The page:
Before we answer that question, there are two other events of the last 20 years we need to consider. The first was the global financial crash of 2007. The second is the COVID-19 pandemic. And then, into the interstices of this framework, we need to weave the rise of China and its turn to a form of personalized authoritarianism that we have not seen since Chairman Mao; the technological revolution in warfare, where unmanned aerial vehicles, cyber and other highly destructive but relatively cheap offensive weapons have transformed the balance of threat; the failure of US and European efforts to build a new state on the ruins of catastrophe in Iraq; the migration crisis in the Mediterranean after 2011 in the aftermath of the almost equally destructive Arab Spring; and the rise of highly polarized sociocultural politics in the US and Europe.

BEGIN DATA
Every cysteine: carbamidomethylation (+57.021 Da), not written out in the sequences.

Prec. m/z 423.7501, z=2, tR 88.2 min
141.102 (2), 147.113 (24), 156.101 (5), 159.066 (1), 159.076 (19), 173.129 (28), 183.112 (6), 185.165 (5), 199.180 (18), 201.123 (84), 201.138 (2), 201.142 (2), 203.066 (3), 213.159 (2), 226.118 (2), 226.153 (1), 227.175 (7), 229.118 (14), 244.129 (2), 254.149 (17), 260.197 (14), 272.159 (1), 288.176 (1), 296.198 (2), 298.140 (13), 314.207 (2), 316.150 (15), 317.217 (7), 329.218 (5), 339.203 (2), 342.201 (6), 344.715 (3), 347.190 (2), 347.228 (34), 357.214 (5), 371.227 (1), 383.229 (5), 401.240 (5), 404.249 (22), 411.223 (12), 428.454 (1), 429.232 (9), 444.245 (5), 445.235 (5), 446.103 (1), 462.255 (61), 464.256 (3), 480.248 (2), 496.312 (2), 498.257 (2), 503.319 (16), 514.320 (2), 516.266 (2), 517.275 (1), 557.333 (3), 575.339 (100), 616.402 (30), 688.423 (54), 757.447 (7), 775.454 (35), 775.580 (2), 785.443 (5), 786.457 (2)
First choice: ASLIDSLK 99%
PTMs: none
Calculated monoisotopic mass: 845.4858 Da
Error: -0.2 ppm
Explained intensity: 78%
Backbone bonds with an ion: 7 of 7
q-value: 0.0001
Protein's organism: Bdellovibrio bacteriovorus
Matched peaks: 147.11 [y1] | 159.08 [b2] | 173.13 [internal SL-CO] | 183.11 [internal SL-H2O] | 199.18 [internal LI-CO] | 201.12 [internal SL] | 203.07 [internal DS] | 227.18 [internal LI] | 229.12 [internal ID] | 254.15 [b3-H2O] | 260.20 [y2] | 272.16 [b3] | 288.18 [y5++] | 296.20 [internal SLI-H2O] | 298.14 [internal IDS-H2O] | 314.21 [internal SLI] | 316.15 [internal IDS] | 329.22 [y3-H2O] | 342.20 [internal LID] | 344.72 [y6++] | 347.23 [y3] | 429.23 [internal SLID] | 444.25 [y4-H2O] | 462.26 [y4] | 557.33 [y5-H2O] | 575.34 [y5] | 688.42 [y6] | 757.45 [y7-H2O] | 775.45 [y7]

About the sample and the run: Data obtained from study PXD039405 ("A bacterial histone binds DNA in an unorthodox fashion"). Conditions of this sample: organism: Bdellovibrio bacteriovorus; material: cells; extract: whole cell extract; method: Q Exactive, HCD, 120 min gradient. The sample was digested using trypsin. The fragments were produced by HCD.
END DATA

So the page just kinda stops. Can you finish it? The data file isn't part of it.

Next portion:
The year 2000 was, in some ways, the high-water mark of the Western-made post-1945 world order. The US and its allies had won the Cold War, Russia under Boris Yeltsin seemed to wish to be cooperative, the Balkan Wars had been ended and the Oslo peace process looked as if it was only a negotiating whisker away from ultimate success. The global economy was booming, with millions lifted out of poverty every year, demonstrating the ultimate power of the Washington Consensus. The EU was on the verge of a major expansion eastward. And the mandarins of Brussels looked forward to an accelerating, if necessarily discreet, integration of EU nation states into a modern version of the Carolingian Empire under the intellectual guidance not of Alcuin of York but the technocrats of the Berlaymont.